RETIRED SGT. MAJ. JAMES GAMBLE
2nd Brigade Combat Team, 10th Mountain Division
Fort Drum, New York
During the Gulf War, I learned a valuable lesson that I shared with every unit I was assigned to afterward: While technological advancements can help make our jobs as Soldiers a little easier, we must fully understand the capabilities and limitations of new equipment. Here’s what happened to us.
As a part of the 101st Airborne Division (Air Assault), which was tasked with defending Saudi Arabia during the buildup to the ground war to liberate Kuwait, my anti-armor team was deployed into the desert as part of a defense in depth. Our TOW weapon system had a maintenance issue, so we were going to have to drive a HMMWV across 25 miles of desert terrain to a maintenance unit located to our rear.
During the trip, we traversed a variety of terrain that included low hills, sand dunes and odd rock formations. We were operating in this area for a few months, and the three other members of my crew and I thought we had figured out this desert-mounted land navigation business. We arrived at the maintenance area without incident early in the morning and spent all day getting our equipment repaired. Just as the sun was setting, we departed for the return trip to our assembly area.
We didn’t think the trip back would be that difficult because of the landmarks we noticed on our way to the maintenance repair area, as well as a well-defined vehicle trail we followed. In fact, the first part of the journey passed by without difficulty, and the boredom soon had the two Soldiers in the back of the vehicle snoozing in their seats. We were driving 15-20 mph and wearing our NODs. The night was clear, but the moon hadn’t risen yet. We still had good conditions for driving under NODs, and my driver was very experienced with their use.
As we followed the trail back toward our assembly area, we noted what we thought were the landmarks we saw during our earlier trip. However, as we began to climb what appeared to be a small hill, both my driver and I became uneasy about our route and discussed whether we’d driven down any similar grades on our journey to the maintenance area. Since neither of us recalled any terrain like this, we decided to stop at the top of the hill and look around. This proved to be a lifesaving decision because the trail ended at the top of the hill; on the backside was a steep, 200-foot cliff.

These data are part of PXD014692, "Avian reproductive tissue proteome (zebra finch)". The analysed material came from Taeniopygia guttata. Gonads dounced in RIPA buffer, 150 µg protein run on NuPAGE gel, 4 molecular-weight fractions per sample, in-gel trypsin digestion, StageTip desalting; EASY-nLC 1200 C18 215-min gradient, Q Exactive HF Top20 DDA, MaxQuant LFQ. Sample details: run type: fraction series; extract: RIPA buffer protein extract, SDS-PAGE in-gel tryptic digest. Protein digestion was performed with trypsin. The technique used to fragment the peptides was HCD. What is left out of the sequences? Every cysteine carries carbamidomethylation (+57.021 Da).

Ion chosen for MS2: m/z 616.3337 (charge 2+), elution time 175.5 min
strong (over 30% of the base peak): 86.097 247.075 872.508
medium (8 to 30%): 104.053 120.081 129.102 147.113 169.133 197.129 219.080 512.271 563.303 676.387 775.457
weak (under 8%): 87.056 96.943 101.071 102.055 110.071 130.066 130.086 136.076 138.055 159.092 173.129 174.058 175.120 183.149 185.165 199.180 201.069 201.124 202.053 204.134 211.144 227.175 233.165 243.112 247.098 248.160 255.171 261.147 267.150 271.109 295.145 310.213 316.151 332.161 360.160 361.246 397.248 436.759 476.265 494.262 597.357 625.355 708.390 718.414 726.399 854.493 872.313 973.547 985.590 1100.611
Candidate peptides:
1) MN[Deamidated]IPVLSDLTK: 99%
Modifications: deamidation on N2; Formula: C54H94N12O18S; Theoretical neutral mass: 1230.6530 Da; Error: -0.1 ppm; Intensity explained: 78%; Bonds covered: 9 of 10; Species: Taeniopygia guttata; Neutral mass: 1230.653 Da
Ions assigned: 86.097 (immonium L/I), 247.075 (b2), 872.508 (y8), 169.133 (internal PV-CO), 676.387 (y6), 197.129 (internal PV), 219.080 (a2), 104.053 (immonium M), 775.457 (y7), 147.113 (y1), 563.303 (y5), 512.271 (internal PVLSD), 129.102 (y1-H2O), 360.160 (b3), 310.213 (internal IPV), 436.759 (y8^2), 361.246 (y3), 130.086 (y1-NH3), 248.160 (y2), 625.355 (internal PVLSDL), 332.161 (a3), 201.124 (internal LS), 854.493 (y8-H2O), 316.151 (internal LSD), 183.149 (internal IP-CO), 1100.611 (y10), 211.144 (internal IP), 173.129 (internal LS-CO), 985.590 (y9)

When we took off our NODs and looked around, we discovered we had lost our trail and had actually climbed one of the landmarks we had used to navigate to the maintenance area. It quickly became apparent to us that we had depended too much on the NODs. The things we thought were our landmark hills were just low rises that appeared larger under the limited visibility range of the NODs.
We backtracked to the main trail and for the remainder of the trip periodically checked our route without the NODs on. We wanted to make sure what we were seeing with the NODs was really one of our landmarks. Eventually, we made it back to the assembly area safe and sound.
After we shared our lesson learned with our platoon, we set a policy to identify landmarks at 400 meters or closer when driving with NODs. We also stopped periodically to check our route with the NODs turned off. Like other equipment, NODs provide great capabilities to our Soldiers, but we have to understand their limitations to use them safely.